1. Imagine your ideal candidate
Get a really clear idea of who your ideal candidate is and then write the advert copy with them in mind. What is your ideal candidate looking for in this role? A new challenge, skills development, a first step on the ladder or a career defining opportunity? What experience or skills do you envisage them bringing to the team?
2. Open with a hook
Use a question to grab the attention of the reader.
Do you have the drive to develop one of the UK's most forward thinking visual arts institutions?
Or start with an exciting opportunity for the right candidate:
This is an exciting time to join us as we enter the final stages of our capital fundraising campaign to move to our state of the art new premises.
3. Short is good
The aim of the advert should be for the reader to immediately be able to picture themselves doing the job. After reading the copy, they should want to click through to discover the finer details in the job description and person specification.
You should consider:
- Your opening line
- Short paragraph about your organisation – what is its USP?
- Statement outlining the opportunity, the highlights of the role and the wider team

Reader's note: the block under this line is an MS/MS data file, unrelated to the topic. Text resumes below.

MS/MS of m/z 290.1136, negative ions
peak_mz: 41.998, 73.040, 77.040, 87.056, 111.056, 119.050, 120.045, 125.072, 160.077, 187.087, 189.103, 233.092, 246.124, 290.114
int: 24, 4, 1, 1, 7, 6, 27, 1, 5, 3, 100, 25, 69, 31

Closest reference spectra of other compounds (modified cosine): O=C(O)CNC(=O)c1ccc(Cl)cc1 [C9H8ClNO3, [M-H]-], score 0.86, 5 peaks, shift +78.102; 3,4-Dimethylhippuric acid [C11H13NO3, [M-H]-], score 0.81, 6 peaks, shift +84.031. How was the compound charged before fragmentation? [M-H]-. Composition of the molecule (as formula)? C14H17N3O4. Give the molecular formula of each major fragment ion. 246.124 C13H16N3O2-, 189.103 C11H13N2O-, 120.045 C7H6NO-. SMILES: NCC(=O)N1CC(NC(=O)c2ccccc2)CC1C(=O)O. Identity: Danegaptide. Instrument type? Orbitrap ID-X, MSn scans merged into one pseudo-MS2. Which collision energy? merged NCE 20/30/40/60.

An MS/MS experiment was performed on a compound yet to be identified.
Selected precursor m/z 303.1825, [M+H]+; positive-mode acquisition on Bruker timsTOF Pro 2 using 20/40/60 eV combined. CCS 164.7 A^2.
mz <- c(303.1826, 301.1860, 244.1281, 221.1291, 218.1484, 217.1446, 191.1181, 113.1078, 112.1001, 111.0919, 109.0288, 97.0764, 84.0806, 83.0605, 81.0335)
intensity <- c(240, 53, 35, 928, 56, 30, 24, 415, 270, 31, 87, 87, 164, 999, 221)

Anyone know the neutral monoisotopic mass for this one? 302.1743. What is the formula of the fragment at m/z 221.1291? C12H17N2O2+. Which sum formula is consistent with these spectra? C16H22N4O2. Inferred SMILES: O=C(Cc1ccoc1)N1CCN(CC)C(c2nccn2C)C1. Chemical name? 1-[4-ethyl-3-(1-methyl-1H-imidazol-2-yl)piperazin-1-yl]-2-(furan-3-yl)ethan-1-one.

- Statement about what you’re looking for in the successful candidate
- Diversity statement
- The details – where to get more information (provide a variety of options: web, email and phone), application deadline and interview date
Bullet points are a quick and easy way for a reader to ascertain whether this role is for them and whether they have what it takes.
4. Make it different
On average, a candidate spends 49 seconds reading a job advert before dismissing it as a poor fit. (Source: TheLadders.net survey)
Use imagery and video to engage the reader and provide a further level of information about your organisation. Providing visual impact can make the difference between people swiping on to the next opportunity and clicking to find out more about yours. Click on the ad below to have a look:
5. Last step
At end of the writing process, re-read your copy and ask yourself if your ideal candidate would be excited to imagine themselves doing the job. Do a pre-mortem. Read your copy as if it has failed to attract the right candidate and then work out what in the copy could potentially lead to a failure to recruit. What have you missed out? What have you not emphasised enough? Have you put the wrong phone number on? (we’ve all done it…)
For further information or advice, please get in touch with email@example.com.